Pongpol Adireksarn continues his exploration of this Indonesian island to find more exotic wildlife that few have had the opportunity to see and photograph, which he shares here. My venture into the jungle of North Sulawesi in Indonesia to search for rare and endemic wildlife continued into my second day in Tangkoko Nature Reserve. May I mention again that the main objective at Tangkoko was to find the Sulawesi crested black Macaque which has been classified by the International Union on Conservation of Nature (IUCN) as a critically endangered species. Its population has been reduced drastically to less than 2,000 macaques, which are found mostly in Tangkoko Nature Reserve.
We entered the reserve at 7:30 am heading on foot toward the site where about 60 Sulawesi crested black macaques were sleeping every night. Our guide expected to reach there before those macaques woke up and moved to the beach in search of food. After forty minutes we arrived at a group of big trees surrounded by open areas covered with fallen leaves but not a single macaque was sighted. The guide pointed at those trees and told me that most of the macaques slept there while some of them preferred the ground cushioned by thick layers of leaves. They were now on their way to the beach foraging for food of various kinds washed ashore by incoming waves.
We followed on the trail which revealed spoor of a large number of macaques passing through. Although the crested black macaques sleep and search for fruits and leaves in trees, they spend 60% of their daily activities on the ground foraging for food and socializing. Their main diet are fruits, but they also eat leaves, buds and seeds. On some occasions they consume birds, bird eggs, beetles, caterpillars, worms, snails, even lizards and frogs.
After twenty minutes, the trail led us into a forest fringing the sea. We saw movement in the trees and caught glimpses of black figures leaping among trees away from us. The guide gestured us to halt for a few minutes so that the macaques would not be alarmed by our sudden approach. As we stood resting on the track, two macaques returned to nearby trees and curiously observed us. I was holding my camera close to my chest and slowly raised it to fire a few shots to test their reaction. One macaque stared at me but showed no sign of alarm and continued eating fruit from the tree.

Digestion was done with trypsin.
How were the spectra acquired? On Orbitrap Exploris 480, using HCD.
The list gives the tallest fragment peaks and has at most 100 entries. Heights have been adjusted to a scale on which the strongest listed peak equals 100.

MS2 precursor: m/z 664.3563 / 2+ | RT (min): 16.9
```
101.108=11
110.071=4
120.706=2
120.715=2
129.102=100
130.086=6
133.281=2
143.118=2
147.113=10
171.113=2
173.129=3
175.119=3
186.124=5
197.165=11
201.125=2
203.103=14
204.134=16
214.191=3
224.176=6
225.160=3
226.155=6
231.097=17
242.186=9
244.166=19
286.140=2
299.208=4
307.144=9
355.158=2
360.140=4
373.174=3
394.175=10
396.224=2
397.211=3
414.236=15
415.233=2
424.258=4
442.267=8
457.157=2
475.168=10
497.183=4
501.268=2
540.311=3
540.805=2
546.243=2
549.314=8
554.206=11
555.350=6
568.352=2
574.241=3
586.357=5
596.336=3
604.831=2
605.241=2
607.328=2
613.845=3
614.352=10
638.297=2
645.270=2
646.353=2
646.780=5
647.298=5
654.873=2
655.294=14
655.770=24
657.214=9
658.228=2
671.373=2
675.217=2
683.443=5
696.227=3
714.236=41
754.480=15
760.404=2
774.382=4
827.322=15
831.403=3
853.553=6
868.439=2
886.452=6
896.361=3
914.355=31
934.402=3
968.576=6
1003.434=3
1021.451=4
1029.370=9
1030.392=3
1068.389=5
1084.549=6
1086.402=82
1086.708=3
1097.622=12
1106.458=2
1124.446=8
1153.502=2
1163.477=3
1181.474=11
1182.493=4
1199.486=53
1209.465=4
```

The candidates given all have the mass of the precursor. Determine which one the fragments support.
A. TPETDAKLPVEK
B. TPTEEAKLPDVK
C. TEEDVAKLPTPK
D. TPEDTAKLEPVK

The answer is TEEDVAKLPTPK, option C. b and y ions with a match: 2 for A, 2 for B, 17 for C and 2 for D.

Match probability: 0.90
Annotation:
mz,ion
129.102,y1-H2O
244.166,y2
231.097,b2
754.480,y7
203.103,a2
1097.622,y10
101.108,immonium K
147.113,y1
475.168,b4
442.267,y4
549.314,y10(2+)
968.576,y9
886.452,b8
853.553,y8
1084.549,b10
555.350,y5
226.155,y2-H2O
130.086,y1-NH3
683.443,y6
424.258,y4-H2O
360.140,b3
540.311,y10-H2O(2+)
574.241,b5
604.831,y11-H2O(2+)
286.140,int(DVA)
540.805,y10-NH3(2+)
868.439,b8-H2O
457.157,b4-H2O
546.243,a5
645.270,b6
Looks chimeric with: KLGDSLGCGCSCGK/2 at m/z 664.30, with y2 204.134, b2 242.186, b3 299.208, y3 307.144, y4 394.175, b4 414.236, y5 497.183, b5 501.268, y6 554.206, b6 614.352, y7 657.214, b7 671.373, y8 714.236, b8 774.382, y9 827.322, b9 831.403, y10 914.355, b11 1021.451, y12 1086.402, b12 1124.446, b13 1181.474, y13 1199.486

The guide nodded at us to resume our walk toward the beach ahead. As we approached the black-sanded beach, fifty meters away troops of the macaques with jet-black coats began emerging from the edge of the forest and spread out searching for food. We were looking at one of the smaller species of macaques in Indonesia. My first impression was that of a small ape, a primate without tail, with head-to-body length of 50-60cm. However, at closer observation, a tail which was a stub of only 1-2cm long became evident. What caught my eyes was a distinctive heart-shaped bottom of pink colour surrounding the tail. Another eye-catching feature of this unique macaque was a shock of stiff hair shooting up to form a crest on the crown of its head.
Once the macaques accepted our presence on the beach as we began taking photos and moved around casually, they came closer to look at us, at our cameras and our backpacks with curiosity. We spent the whole morning pleasantly with those intelligent and harmless creatures until the sun became stronger as noon was approaching. Then, the macaques began to retreat to the shade of the nearby trees and gradually disappeared into the forest.
After lunch at the lodge, we ventured back into the reserve searching for another iconic wildlife species of Tangkoko – the spectral tarsier, the smallest primate in the world. Our guide led us on a forty-minute walk through the forest until we reached a large banyan tree where a family of spectral tarsiers nested. Tarsiers are nocturnal predators that hunt at night for insects, rodents and small birds. I asked our guide whether the tarsiers would appear out of the nest in daytime. The answer was that the tarsiers were curious in nature, and the presence of humans talking near their nest would provoke them into coming out to see what was happening.